In the context of the Iranian regime’s relentless pursuit to extend its terrorist arms throughout the world, the Lebanese Hezbollah and the Iranian Revolutionary Guards (IRGC), have intensified their activities against the United States and other important foreign countries, serving as terrorist groups that exercise the tasks of reconnaissance and gathering information until they are instructed by Tehran to launch terrorist attacks, commonly in the form of sleeper cells.
The danger of these cells comes after the Iranian regime failed to avenge the death of Quds Forces commander Qassem Soleimani more than four months ago, despite its many threats that the response would be seen around the world. It has recently been revealed in the United States and European countries that elements involved in those activities that would destabilize international stability and security.
The Iranian regime has been involved in numerous attacks in Western countries in recent decades, the most notable being the attacks it launched in Argentina in the 1990s in response to the killing of Abbas Musawi, then-secretary general of Hezbollah.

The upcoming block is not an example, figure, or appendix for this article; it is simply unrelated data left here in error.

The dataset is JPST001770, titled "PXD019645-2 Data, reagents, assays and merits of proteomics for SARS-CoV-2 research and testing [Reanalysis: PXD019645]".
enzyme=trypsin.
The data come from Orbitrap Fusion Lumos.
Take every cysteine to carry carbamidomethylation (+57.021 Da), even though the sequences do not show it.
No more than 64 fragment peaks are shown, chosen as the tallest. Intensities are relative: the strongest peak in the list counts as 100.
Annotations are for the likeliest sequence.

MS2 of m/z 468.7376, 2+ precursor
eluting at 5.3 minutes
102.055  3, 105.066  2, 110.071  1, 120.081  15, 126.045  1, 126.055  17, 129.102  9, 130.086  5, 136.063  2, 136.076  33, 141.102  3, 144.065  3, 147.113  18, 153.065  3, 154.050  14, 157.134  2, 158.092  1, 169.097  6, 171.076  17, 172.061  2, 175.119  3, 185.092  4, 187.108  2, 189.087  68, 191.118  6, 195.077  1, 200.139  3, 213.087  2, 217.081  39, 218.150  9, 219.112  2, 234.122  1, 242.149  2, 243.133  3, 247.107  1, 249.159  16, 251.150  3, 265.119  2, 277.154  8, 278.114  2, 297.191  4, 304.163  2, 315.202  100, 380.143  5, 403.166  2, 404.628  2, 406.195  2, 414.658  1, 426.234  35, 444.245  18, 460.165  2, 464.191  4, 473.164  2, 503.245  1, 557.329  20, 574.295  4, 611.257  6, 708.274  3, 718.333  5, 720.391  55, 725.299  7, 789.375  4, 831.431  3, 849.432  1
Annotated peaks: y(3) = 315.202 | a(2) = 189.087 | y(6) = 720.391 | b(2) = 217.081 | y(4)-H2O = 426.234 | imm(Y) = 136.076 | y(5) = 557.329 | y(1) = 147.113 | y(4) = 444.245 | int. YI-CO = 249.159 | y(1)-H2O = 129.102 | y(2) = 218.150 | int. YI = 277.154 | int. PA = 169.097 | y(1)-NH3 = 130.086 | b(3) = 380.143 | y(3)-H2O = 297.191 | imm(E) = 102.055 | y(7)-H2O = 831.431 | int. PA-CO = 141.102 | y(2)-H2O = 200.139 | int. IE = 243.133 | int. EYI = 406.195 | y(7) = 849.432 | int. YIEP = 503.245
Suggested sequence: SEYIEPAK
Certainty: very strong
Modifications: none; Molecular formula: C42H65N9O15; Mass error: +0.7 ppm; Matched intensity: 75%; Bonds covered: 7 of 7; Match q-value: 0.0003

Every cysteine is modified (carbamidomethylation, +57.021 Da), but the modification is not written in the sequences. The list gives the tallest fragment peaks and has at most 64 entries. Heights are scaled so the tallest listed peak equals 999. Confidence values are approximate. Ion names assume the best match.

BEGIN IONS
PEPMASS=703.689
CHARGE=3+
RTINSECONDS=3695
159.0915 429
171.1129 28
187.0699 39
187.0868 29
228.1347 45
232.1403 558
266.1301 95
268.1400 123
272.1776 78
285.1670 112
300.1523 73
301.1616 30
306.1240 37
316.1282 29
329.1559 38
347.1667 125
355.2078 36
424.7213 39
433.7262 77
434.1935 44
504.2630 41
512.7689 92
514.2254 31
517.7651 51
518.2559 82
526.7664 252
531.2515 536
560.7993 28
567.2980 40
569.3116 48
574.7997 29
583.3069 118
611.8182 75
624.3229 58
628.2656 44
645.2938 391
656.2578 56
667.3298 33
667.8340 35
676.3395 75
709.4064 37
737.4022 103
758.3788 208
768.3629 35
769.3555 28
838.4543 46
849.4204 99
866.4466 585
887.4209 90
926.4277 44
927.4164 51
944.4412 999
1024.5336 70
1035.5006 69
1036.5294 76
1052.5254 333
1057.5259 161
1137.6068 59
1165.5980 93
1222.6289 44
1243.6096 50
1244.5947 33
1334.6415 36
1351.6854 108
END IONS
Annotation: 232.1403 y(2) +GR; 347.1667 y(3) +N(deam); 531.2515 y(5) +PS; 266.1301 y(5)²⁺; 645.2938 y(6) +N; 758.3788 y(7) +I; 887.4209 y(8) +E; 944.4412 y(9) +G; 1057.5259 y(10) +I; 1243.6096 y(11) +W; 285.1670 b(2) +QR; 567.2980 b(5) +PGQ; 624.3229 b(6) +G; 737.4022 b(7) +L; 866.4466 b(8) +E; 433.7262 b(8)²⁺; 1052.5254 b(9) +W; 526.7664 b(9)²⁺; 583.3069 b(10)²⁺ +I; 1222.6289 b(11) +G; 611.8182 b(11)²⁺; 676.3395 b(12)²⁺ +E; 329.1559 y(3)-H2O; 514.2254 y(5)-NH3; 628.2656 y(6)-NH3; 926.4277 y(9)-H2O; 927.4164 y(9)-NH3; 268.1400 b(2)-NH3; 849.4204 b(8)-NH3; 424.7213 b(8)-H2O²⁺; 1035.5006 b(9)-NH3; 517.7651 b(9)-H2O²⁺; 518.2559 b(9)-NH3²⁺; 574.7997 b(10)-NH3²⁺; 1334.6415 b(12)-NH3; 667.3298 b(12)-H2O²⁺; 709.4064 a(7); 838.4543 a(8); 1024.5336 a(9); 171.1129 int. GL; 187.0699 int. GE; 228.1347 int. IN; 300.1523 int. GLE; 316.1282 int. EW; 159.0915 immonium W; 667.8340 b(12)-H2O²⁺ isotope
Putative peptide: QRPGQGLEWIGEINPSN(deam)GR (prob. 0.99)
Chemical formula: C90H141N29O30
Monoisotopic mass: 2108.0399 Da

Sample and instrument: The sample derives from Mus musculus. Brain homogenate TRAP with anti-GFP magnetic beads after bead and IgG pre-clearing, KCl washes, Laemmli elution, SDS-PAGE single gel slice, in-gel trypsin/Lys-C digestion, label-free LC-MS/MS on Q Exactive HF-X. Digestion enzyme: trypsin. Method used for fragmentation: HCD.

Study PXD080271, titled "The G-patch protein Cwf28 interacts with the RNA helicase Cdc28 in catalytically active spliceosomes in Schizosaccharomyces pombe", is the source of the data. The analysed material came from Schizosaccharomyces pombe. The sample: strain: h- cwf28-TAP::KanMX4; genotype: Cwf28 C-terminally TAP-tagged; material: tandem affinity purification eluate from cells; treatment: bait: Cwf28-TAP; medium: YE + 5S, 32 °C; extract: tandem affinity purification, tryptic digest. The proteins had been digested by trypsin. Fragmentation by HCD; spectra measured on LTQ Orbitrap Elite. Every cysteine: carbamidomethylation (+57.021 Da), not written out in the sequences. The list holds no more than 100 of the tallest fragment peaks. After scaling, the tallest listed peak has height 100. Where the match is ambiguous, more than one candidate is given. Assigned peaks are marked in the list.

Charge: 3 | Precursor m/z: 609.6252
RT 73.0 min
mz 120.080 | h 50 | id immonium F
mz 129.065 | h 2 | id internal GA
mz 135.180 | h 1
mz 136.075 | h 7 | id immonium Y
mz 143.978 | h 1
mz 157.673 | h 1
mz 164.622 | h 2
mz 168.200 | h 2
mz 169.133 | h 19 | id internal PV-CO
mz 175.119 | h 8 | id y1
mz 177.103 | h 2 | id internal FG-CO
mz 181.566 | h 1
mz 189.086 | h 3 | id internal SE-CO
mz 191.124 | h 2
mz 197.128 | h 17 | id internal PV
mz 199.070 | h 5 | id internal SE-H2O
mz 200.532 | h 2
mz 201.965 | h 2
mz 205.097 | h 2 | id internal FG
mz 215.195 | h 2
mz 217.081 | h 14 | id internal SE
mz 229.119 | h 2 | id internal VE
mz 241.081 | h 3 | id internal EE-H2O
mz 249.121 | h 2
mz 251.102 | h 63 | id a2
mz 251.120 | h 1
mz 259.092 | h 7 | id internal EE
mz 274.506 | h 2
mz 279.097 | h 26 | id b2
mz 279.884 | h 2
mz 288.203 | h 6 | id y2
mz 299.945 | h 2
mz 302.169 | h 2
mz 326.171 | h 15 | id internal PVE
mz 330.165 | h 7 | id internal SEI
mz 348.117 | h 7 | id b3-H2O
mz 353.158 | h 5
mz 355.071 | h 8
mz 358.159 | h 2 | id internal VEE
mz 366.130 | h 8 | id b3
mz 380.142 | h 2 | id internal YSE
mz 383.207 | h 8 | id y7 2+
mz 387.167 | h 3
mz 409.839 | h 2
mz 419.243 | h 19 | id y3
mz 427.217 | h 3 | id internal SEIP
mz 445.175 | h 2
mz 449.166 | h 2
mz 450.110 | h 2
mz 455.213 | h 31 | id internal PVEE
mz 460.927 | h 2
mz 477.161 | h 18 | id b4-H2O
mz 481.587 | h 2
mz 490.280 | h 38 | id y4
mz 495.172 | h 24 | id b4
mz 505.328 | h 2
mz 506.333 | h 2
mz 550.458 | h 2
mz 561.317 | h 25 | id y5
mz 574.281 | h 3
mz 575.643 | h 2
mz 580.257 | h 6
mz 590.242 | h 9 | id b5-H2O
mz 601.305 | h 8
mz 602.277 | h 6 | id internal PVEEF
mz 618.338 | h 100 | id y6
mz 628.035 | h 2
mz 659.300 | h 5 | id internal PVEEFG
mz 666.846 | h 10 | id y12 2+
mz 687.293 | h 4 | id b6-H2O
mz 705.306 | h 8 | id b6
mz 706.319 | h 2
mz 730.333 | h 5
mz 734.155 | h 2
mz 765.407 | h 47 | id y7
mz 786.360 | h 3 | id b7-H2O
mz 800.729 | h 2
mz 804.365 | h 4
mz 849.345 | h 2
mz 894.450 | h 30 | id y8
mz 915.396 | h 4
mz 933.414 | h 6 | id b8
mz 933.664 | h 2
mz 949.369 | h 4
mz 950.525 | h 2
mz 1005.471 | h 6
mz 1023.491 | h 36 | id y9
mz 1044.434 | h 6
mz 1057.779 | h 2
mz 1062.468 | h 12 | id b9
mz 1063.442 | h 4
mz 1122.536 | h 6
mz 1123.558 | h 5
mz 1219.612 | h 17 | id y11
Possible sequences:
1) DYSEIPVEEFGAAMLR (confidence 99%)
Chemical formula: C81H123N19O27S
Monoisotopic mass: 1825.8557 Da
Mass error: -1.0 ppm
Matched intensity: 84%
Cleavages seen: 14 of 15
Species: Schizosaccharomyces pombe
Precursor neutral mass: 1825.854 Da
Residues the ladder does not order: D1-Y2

In a recent report by two American researchers, they said they found evidence that Iran and Hezbollah had established a sleeper network in the United States and Europe that could be relied upon for Iranian retaliatory attacks against Washington.
The study relied on court documents for some of these agents who were arrested in the West. It pointed out that tasks range from surveillance, logistical planning and forward operations, to camouflaging activists, infiltration, recruitment and target selection.
Given the current data, it is unlikely that these sleeper cells will carry out massive attacks, but lightning-fast and small attacks instead. However, this carries meaningful threats to the United States on its soil without being so provocative that Washington responds in the way of revenge for the killing of Soleimani in a US strike in January, when Tehran launched several missiles at US bases in Iraq. It was announced that about 80 American soldiers fell during these strikes, after which it became clear that some of the missiles launched had landed inside Iran, while others landed in the Iraqi desert, and therefore did not kill even a single US soldier.